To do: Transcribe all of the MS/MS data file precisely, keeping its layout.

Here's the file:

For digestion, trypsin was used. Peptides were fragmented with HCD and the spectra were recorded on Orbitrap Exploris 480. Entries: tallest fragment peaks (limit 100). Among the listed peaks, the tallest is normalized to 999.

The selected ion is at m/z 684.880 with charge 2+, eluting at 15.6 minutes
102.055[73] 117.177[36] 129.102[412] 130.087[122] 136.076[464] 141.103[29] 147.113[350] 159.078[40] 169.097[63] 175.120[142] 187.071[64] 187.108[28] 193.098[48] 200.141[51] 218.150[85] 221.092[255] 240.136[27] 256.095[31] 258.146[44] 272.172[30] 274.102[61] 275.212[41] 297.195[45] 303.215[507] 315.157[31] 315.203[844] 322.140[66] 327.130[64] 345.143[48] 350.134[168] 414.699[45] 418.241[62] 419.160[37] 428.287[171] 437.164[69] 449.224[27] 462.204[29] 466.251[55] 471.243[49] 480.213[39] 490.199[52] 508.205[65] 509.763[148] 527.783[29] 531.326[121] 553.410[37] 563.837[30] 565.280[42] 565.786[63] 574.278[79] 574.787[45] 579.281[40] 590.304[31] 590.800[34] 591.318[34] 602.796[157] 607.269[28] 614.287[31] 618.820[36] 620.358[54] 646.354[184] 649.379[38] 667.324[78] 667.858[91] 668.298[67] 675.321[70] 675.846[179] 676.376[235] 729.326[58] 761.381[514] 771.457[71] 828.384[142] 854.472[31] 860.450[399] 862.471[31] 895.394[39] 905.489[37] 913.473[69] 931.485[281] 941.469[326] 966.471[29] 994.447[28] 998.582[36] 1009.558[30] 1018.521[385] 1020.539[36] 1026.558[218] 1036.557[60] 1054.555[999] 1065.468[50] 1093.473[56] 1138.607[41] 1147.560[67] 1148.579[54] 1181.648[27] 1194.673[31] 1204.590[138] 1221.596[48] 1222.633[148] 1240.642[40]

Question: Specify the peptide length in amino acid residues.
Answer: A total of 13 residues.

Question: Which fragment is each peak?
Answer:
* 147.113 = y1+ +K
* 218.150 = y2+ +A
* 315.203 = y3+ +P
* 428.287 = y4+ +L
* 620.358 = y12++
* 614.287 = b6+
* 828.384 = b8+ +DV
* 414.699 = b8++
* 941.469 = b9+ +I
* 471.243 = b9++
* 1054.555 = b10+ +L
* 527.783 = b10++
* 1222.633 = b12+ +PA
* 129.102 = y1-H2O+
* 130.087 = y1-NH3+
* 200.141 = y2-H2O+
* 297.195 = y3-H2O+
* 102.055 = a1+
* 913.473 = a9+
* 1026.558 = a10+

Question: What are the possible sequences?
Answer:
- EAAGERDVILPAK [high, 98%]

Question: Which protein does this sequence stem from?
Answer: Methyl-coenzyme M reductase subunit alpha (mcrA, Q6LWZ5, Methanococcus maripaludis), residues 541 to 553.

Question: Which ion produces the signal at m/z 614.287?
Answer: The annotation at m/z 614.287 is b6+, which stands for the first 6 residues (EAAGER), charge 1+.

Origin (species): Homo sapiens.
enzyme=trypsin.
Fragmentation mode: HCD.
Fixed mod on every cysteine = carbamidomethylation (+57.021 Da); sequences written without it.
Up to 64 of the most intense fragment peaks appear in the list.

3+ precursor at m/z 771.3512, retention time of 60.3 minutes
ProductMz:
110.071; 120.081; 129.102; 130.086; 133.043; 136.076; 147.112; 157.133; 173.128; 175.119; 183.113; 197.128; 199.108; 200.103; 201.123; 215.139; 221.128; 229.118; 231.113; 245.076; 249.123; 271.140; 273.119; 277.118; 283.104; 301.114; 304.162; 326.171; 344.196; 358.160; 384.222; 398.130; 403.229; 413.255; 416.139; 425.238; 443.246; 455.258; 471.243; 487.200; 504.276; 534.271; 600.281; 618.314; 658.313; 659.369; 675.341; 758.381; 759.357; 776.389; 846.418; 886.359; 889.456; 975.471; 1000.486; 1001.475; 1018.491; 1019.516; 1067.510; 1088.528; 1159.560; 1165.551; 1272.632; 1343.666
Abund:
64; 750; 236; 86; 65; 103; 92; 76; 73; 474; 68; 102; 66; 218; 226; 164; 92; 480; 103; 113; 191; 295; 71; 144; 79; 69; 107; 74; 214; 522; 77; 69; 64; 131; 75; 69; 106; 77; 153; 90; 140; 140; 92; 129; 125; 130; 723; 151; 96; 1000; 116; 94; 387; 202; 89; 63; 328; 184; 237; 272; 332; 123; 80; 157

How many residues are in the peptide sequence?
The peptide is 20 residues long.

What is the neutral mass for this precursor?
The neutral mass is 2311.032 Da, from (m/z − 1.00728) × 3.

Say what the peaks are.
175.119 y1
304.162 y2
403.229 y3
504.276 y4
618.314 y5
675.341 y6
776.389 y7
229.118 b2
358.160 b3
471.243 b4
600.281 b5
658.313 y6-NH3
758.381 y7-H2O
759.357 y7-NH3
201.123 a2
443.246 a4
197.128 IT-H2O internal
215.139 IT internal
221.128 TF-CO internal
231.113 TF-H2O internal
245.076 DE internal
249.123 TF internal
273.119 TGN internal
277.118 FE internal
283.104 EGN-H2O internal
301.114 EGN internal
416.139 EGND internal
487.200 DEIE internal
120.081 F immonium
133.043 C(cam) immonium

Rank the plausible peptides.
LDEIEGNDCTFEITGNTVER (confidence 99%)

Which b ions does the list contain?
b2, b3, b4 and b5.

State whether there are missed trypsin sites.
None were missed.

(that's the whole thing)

For digestion, trypsin was used. Peptides were fragmented with HCD and the spectra were recorded on Orbitrap Exploris 480. Entries: tallest fragment peaks (limit 100). Among the listed peaks, the tallest is normalized to 999.

The selected ion is at m/z 684.880 with charge 2+, eluting at 15.6 minutes
102.055[73] 117.177[36] 129.102[412] 130.087[122] 136.076[464] 141.103[29] 147.113[350] 159.078[40] 169.097[63] 175.120[142] 187.071[64] 187.108[28] 193.098[48] 200.141[51] 218.150[85] 221.092[255] 240.136[27] 256.095[31] 258.146[44] 272.172[30] 274.102[61] 275.212[41] 297.195[45] 303.215[507] 315.157[31] 315.203[844] 322.140[66] 327.130[64] 345.143[48] 350.134[168] 414.699[45] 418.241[62] 419.160[37] 428.287[171] 437.164[69] 449.224[27] 462.204[29] 466.251[55] 471.243[49] 480.213[39] 490.199[52] 508.205[65] 509.763[148] 527.783[29] 531.326[121] 553.410[37] 563.837[30] 565.280[42] 565.786[63] 574.278[79] 574.787[45] 579.281[40] 590.304[31] 590.800[34] 591.318[34] 602.796[157] 607.269[28] 614.287[31] 618.820[36] 620.358[54] 646.354[184] 649.379[38] 667.324[78] 667.858[91] 668.298[67] 675.321[70] 675.846[179] 676.376[235] 729.326[58] 761.381[514] 771.457[71] 828.384[142] 854.472[31] 860.450[399] 862.471[31] 895.394[39] 905.489[37] 913.473[69] 931.485[281] 941.469[326] 966.471[29] 994.447[28] 998.582[36] 1009.558[30] 1018.521[385] 1020.539[36] 1026.558[218] 1036.557[60] 1054.555[999] 1065.468[50] 1093.473[56] 1138.607[41] 1147.560[67] 1148.579[54] 1181.648[27] 1194.673[31] 1204.590[138] 1221.596[48] 1222.633[148] 1240.642[40]

Question: Specify the peptide length in amino acid residues.
Answer: A total of 13 residues.

Question: Which fragment is each peak?
Answer:
* 147.113 = y1+ +K
* 218.150 = y2+ +A
* 315.203 = y3+ +P
* 428.287 = y4+ +L
* 620.358 = y12++
* 614.287 = b6+
* 828.384 = b8+ +DV
* 414.699 = b8++
* 941.469 = b9+ +I
* 471.243 = b9++
* 1054.555 = b10+ +L
* 527.783 = b10++
* 1222.633 = b12+ +PA
* 129.102 = y1-H2O+
* 130.087 = y1-NH3+
* 200.141 = y2-H2O+
* 297.195 = y3-H2O+
* 102.055 = a1+
* 913.473 = a9+
* 1026.558 = a10+

Question: What are the possible sequences?
Answer:
- EAAGERDVILPAK [high, 98%]

Question: Which protein does this sequence stem from?
Answer: Methyl-coenzyme M reductase subunit alpha (mcrA, Q6LWZ5, Methanococcus maripaludis), residues 541 to 553.

Question: Which ion produces the signal at m/z 614.287?
Answer: The annotation at m/z 614.287 is b6+, which stands for the first 6 residues (EAAGER), charge 1+.

Origin (species): Homo sapiens.
enzyme=trypsin.
Fragmentation mode: HCD.
Fixed mod on every cysteine = carbamidomethylation (+57.021 Da); sequences written without it.
Up to 64 of the most intense fragment peaks appear in the list.

3+ precursor at m/z 771.3512, retention time of 60.3 minutes
ProductMz:
110.071; 120.081; 129.102; 130.086; 133.043; 136.076; 147.112; 157.133; 173.128; 175.119; 183.113; 197.128; 199.108; 200.103; 201.123; 215.139; 221.128; 229.118; 231.113; 245.076; 249.123; 271.140; 273.119; 277.118; 283.104; 301.114; 304.162; 326.171; 344.196; 358.160; 384.222; 398.130; 403.229; 413.255; 416.139; 425.238; 443.246; 455.258; 471.243; 487.200; 504.276; 534.271; 600.281; 618.314; 658.313; 659.369; 675.341; 758.381; 759.357; 776.389; 846.418; 886.359; 889.456; 975.471; 1000.486; 1001.475; 1018.491; 1019.516; 1067.510; 1088.528; 1159.560; 1165.551; 1272.632; 1343.666
Abund:
64; 750; 236; 86; 65; 103; 92; 76; 73; 474; 68; 102; 66; 218; 226; 164; 92; 480; 103; 113; 191; 295; 71; 144; 79; 69; 107; 74; 214; 522; 77; 69; 64; 131; 75; 69; 106; 77; 153; 90; 140; 140; 92; 129; 125; 130; 723; 151; 96; 1000; 116; 94; 387; 202; 89; 63; 328; 184; 237; 272; 332; 123; 80; 157

How many residues are in the peptide sequence?
The peptide is 20 residues long.

What is the neutral mass for this precursor?
The neutral mass is 2311.032 Da, from (m/z − 1.00728) × 3.

Say what the peaks are.
175.119 y1
304.162 y2
403.229 y3
504.276 y4
618.314 y5
675.341 y6
776.389 y7
229.118 b2
358.160 b3
471.243 b4
600.281 b5
658.313 y6-NH3
758.381 y7-H2O
759.357 y7-NH3
201.123 a2
443.246 a4
197.128 IT-H2O internal
215.139 IT internal
221.128 TF-CO internal
231.113 TF-H2O internal
245.076 DE internal
249.123 TF internal
273.119 TGN internal
277.118 FE internal
283.104 EGN-H2O internal
301.114 EGN internal
416.139 EGND internal
487.200 DEIE internal
120.081 F immonium
133.043 C(cam) immonium

Rank the plausible peptides.
LDEIEGNDCTFEITGNTVER (confidence 99%)

Which b ions does the list contain?
b2, b3, b4 and b5.

State whether there are missed trypsin sites.
None were missed.